For BES, each endpoint can process 40 requests at a time, and additional requests beyond 40 requests are queued.

You can also sample larger datasets via Hive queries, via Azure SQL Database queries, or by preprocessing with Learning with Counts modules before ingestion.

The following types of data can expand to larger datasets during feature normalization and are limited to less than 10 GB: The following modules are limited to datasets less than 10 GB: For datasets that are larger than a few GBs, upload data to Azure Storage or Azure SQL Database, or use HDInsight rather than directly uploading from a local file.

After the workspace is created, if the storage account is deleted and can no longer be found, the workspace will stop functioning, and all experiments in that workspace will fail.

If you accidentally deleted the storage account, recreate the storage account with the same name in the same region as the deleted storage account.

If the access keys are changed after the workspace is created, the workspace can no longer access the storage account.

If you changed storage account access keys, resync the access keys in the workspace by using the Azure portal.

These step-by-step guides introduce the services and explain the data science life cycle of importing data, cleaning data, building predictive models, and deploying them in production by using Azure Machine Learning.

When you create a plan, you commit to a fixed cost that comes with an included quantity of API compute hours and API transactions.

If you need a lot more included quantities, you can choose a higher tier plan that provides considerably more included quantities and a better discounted rate.

After the included quantities in existing instances are used up, additional usage is charged at the overage rate that's associated with the billing plan tier.

An API compute hour is the billing unit for the time that API calls take to run by using Machine Learning compute resources.

Studio compute hour is the billing unit for the aggregate time that your experiments use compute resources in studio.

The Dev/Test pricing tier provides limited, included quantities that allow you to test your experiment as a web service without incurring costs.

A new plan with the full included quantities of the upgraded/downgraded tier is created for the rest of the period.

If you want to deploy services to regions other than your default region, you may want to define your billing plans before you deploy your service.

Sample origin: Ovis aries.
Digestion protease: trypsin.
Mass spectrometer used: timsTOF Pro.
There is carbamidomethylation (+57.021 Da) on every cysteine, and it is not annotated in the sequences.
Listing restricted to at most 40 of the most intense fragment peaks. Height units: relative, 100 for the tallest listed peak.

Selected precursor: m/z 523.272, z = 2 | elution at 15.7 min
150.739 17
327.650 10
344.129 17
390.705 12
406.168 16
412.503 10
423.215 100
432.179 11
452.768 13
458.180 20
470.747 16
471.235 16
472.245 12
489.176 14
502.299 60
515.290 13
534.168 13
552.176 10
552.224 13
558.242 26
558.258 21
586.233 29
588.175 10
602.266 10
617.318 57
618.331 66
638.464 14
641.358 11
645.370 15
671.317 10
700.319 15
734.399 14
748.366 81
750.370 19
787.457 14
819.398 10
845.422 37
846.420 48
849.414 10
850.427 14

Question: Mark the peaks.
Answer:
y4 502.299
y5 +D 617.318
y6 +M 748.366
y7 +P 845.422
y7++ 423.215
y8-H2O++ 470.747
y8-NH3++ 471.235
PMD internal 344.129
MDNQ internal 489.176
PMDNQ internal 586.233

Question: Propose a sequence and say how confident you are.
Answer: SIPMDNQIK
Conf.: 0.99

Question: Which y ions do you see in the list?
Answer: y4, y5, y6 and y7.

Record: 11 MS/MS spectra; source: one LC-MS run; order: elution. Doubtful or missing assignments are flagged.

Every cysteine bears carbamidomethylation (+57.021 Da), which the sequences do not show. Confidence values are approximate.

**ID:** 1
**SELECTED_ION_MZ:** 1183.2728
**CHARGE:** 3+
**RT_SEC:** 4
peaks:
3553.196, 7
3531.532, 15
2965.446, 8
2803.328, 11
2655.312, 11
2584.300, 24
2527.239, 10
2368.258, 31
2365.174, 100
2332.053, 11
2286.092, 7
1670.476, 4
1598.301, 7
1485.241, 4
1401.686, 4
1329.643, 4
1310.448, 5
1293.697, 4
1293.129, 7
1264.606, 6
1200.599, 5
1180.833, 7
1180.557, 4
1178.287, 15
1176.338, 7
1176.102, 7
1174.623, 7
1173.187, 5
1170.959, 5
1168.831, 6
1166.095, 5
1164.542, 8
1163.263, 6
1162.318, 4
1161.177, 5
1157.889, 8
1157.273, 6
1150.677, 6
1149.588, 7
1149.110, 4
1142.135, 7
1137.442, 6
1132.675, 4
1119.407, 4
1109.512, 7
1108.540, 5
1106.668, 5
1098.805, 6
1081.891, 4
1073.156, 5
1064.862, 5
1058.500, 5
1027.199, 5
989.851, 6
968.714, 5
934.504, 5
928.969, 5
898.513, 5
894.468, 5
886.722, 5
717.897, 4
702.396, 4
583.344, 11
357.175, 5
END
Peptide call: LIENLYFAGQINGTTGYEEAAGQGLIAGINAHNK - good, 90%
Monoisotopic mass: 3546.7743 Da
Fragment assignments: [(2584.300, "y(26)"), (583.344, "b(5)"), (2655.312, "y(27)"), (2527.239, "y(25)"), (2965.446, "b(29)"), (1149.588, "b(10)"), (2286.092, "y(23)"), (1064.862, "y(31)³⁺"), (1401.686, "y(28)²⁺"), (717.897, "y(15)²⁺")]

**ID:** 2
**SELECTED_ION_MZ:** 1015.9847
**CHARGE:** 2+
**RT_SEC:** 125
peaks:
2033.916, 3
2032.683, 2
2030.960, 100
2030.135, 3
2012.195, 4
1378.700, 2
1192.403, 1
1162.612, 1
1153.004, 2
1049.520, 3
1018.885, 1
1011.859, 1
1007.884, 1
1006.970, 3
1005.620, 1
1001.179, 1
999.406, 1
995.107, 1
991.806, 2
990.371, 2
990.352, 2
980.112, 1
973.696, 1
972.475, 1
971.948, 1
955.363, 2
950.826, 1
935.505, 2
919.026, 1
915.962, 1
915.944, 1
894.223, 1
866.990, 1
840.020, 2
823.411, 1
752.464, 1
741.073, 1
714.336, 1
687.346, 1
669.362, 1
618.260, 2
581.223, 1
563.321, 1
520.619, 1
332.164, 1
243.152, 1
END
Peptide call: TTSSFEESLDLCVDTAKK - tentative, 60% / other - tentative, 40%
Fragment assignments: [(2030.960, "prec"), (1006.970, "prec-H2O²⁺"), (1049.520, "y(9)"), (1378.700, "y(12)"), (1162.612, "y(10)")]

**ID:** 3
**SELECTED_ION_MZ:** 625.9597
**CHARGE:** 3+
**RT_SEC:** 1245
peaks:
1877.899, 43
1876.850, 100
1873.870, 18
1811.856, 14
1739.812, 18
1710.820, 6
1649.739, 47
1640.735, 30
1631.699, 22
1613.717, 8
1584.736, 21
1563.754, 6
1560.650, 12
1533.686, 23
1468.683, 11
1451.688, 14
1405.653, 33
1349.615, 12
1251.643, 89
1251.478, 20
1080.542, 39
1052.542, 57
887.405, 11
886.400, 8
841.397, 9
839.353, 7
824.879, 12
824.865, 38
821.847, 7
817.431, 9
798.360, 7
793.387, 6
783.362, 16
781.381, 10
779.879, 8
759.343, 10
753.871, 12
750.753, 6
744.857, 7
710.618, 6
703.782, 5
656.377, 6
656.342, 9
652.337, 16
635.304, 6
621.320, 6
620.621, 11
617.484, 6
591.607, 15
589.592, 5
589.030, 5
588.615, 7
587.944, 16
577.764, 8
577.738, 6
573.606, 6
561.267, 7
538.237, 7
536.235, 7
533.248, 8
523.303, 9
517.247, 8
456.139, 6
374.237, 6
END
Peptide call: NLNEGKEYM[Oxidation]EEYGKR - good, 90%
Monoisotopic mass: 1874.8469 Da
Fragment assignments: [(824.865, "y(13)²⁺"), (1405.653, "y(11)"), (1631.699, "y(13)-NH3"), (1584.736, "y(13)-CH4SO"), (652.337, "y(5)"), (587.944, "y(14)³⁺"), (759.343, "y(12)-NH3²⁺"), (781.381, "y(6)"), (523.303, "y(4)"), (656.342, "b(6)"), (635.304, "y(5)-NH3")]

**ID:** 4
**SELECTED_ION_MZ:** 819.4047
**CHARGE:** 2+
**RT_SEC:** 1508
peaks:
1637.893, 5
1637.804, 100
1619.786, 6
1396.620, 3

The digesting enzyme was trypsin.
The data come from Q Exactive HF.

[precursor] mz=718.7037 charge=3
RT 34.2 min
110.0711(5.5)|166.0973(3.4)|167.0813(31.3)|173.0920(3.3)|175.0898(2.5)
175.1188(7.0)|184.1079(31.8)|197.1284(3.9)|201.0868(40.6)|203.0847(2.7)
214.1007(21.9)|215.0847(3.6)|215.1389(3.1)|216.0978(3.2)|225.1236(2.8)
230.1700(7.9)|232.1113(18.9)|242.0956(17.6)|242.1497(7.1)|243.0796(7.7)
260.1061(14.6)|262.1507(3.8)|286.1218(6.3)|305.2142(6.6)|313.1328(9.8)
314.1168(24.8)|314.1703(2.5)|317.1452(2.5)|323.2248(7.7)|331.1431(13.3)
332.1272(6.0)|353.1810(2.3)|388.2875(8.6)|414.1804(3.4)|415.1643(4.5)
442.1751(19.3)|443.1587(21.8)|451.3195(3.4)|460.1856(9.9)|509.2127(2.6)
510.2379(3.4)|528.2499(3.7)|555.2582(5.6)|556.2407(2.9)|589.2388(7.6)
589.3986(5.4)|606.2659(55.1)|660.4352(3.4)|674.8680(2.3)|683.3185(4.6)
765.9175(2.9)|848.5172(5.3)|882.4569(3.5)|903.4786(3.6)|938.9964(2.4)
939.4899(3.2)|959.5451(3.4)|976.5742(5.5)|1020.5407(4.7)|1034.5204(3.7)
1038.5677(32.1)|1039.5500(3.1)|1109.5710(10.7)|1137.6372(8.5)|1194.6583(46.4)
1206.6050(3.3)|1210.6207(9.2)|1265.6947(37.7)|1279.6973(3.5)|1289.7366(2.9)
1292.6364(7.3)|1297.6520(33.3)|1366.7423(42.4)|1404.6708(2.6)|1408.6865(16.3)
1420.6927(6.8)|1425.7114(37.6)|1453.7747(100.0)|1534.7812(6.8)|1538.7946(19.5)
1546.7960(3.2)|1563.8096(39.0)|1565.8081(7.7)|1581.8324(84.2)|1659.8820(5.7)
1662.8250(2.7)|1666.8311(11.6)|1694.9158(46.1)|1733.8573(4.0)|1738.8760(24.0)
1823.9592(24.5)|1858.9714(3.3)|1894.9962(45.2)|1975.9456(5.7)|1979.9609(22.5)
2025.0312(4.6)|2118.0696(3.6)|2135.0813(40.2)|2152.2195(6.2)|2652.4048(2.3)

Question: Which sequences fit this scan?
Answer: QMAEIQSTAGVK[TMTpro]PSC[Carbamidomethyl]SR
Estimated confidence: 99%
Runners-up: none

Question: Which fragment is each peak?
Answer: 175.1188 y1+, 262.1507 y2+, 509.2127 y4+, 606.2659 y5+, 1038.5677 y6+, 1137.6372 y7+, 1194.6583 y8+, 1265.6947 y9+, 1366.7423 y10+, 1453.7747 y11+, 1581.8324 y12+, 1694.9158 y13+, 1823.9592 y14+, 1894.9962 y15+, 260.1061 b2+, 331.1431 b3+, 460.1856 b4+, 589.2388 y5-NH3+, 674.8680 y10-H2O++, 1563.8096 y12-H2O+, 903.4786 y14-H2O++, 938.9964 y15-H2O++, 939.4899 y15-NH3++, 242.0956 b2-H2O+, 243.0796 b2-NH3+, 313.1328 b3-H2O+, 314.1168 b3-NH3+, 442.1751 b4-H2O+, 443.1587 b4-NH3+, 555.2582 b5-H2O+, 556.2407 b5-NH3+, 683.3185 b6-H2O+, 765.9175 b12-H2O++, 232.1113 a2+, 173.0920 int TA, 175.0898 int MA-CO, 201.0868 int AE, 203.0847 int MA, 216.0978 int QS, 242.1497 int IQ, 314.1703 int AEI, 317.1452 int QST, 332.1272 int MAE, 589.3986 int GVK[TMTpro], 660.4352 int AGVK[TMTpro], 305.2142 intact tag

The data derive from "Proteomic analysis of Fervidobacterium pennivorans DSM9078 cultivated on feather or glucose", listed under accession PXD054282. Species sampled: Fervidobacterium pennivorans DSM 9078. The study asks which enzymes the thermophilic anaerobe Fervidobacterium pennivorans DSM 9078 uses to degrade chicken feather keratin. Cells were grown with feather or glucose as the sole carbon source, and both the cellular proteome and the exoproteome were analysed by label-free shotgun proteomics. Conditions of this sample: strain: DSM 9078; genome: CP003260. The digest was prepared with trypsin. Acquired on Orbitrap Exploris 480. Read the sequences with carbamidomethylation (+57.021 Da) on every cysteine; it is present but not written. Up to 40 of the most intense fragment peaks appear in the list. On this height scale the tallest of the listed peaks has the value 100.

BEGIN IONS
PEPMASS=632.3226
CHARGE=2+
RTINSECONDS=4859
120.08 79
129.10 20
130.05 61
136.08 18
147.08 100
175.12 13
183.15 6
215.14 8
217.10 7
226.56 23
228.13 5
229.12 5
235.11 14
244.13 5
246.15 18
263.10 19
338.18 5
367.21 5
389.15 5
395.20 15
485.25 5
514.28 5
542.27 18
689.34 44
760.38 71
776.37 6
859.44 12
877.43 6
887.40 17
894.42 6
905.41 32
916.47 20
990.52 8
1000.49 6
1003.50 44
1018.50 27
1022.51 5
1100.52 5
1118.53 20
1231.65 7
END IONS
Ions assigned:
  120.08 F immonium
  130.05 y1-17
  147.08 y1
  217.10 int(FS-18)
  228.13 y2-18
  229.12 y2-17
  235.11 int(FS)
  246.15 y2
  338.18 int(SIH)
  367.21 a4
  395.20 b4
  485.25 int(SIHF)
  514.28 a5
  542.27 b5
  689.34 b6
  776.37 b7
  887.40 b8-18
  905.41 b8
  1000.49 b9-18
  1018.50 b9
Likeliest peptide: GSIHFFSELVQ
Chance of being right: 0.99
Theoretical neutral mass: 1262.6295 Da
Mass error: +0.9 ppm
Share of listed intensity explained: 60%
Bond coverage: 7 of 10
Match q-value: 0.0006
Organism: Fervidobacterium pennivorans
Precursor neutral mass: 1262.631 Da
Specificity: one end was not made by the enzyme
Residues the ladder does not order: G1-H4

If you find that you are using your included quantities rapidly, you can add instances or move to a higher tier and get better discounted rates.

The new billing plans are available in the three production regions in which we support the new web services: I

Your RRS production API transaction costs are calculated as the total number of API calls that you make multiplied by the price per 1,000 transactions (prorated by individual transaction).

Your RRS API production API compute hour costs are calculated as the amount of time required for each API call to run, multiplied by the total number of API transactions, multiplied by the price per production API compute hour.

For example, for Standard S1 overage, 1,000,000 API transactions that take 0.72 seconds each to run would result in (1,000,000 * $0.50/1K API transactions) in $500 in production API transaction costs and (1,000,000 * 0.72 sec * $2/hr) $400 in production API compute hours, for a total of $900.

However, the API transaction costs represent the number of batch jobs that you submit, and the compute costs represent the compute time that's associated with those batch jobs.

Your BES production API transaction costs are calculated as the total number of jobs submitted multiplied by the price per 1,000 transactions (prorated by individual transaction).

Your BES API production API compute hour costs are calculated as the amount of time required for each row in your job to run multiplied by the total number of rows in your job multiplied by the total number of jobs multiplied by the price per production API compute hour.

When you use the Machine Learning calculator, the transaction meter represents the number of jobs that you plan to submit, and the time-per-transaction field represents the combined time that's needed for all rows in each job to run.

For example, assume Standard S1 overage, and you submit 100 jobs per day that each consist of 500 rows that take 0.72 seconds each.

Your monthly overage costs would be (100 jobs per day = 3,100 jobs/mo * $0.50/1K API transactions) $1.55 in production API transaction costs and (500 rows * 0.72 sec * 3,100 Jobs * $2/hr) $620 in production API compute hours, for a total of $621.55.

The Azure Machine Learning Studio monthly fee is billed on a per workspace per month basis and prorated for partial months.